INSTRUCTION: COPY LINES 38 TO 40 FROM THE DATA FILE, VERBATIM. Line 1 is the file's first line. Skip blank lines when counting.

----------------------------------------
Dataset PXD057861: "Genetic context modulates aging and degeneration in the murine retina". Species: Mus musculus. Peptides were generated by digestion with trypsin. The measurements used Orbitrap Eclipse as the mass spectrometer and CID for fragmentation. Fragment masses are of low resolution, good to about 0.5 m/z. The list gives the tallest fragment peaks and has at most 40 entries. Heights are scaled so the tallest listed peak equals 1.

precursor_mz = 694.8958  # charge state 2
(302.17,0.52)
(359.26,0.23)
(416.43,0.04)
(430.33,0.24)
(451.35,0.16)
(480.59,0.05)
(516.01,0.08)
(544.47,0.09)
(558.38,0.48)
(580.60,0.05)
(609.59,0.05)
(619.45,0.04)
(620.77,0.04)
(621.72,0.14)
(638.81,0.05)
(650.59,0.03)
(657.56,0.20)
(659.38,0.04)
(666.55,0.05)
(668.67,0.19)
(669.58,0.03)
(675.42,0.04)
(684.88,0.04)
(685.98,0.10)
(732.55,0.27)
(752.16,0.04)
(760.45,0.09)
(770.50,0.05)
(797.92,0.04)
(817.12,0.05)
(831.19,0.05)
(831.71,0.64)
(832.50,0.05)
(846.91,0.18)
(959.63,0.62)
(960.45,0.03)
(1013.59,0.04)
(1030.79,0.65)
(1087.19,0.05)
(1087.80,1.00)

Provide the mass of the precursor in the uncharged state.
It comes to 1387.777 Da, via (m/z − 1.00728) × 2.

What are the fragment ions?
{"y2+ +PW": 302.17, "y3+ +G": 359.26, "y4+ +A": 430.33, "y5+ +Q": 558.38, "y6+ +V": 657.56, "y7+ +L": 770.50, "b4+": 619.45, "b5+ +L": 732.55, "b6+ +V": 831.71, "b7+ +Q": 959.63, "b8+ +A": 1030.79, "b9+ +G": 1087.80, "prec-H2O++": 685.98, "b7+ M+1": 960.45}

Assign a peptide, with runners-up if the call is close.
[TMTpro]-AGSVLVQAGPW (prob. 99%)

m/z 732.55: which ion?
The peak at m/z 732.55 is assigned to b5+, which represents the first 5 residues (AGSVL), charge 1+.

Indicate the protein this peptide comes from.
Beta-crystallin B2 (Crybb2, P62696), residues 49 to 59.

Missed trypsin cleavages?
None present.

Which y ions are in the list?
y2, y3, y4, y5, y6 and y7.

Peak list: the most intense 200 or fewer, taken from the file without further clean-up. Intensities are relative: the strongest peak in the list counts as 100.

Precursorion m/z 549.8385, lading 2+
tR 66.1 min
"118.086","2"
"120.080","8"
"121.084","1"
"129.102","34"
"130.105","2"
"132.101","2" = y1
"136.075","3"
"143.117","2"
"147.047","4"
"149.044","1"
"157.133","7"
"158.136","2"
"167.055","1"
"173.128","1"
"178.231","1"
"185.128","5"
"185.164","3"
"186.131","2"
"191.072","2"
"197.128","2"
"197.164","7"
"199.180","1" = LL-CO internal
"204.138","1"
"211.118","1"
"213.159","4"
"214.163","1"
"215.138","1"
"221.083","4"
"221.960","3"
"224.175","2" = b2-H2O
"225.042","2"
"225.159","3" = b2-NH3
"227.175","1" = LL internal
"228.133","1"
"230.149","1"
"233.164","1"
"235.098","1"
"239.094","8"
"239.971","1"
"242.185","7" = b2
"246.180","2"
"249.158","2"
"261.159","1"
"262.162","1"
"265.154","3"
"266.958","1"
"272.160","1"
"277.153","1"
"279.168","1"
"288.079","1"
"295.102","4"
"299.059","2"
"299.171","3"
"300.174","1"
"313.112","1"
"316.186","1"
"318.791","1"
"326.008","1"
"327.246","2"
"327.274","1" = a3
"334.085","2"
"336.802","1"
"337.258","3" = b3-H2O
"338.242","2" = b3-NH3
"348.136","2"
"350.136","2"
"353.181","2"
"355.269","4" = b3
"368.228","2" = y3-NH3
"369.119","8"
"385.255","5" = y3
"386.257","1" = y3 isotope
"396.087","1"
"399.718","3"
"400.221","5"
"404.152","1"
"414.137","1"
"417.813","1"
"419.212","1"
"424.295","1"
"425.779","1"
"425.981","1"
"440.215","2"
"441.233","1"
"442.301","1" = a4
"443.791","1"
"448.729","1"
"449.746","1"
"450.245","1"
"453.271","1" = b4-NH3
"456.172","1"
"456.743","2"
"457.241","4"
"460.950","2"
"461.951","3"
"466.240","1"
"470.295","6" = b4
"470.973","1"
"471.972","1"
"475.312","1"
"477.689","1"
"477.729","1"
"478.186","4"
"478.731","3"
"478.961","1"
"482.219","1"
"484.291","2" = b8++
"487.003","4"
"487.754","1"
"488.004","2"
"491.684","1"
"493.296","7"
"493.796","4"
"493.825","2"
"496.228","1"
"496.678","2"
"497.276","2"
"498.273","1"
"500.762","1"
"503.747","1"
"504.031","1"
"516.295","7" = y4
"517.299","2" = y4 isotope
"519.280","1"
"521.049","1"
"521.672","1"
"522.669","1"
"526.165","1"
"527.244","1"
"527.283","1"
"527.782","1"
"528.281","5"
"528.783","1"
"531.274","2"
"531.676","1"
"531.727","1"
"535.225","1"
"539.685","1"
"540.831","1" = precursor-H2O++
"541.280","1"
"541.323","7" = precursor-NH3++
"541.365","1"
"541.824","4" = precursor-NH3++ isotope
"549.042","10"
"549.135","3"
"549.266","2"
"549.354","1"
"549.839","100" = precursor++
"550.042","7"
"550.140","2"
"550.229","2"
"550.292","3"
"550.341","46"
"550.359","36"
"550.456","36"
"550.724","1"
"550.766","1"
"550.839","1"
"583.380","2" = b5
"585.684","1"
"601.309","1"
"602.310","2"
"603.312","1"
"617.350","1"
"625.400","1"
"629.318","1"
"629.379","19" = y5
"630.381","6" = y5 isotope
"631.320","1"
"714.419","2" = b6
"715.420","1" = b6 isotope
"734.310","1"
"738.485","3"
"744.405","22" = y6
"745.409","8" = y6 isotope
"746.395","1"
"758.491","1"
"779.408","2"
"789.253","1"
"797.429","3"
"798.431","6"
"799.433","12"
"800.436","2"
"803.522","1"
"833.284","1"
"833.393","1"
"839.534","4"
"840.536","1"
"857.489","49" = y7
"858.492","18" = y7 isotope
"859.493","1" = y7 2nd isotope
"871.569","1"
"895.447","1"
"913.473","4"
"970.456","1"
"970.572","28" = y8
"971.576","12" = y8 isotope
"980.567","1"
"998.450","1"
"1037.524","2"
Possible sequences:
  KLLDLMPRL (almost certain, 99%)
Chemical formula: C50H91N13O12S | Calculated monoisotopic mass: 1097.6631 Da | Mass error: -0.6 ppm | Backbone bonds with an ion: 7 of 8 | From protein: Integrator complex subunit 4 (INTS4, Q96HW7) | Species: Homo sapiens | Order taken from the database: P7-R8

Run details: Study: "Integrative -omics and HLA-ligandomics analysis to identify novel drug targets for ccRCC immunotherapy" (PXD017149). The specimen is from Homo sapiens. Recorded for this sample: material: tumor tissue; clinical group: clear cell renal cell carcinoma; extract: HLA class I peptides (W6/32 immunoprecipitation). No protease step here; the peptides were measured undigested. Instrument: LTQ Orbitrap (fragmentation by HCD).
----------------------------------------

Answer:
(960.45,0.03)
(1013.59,0.04)
(1030.79,0.65)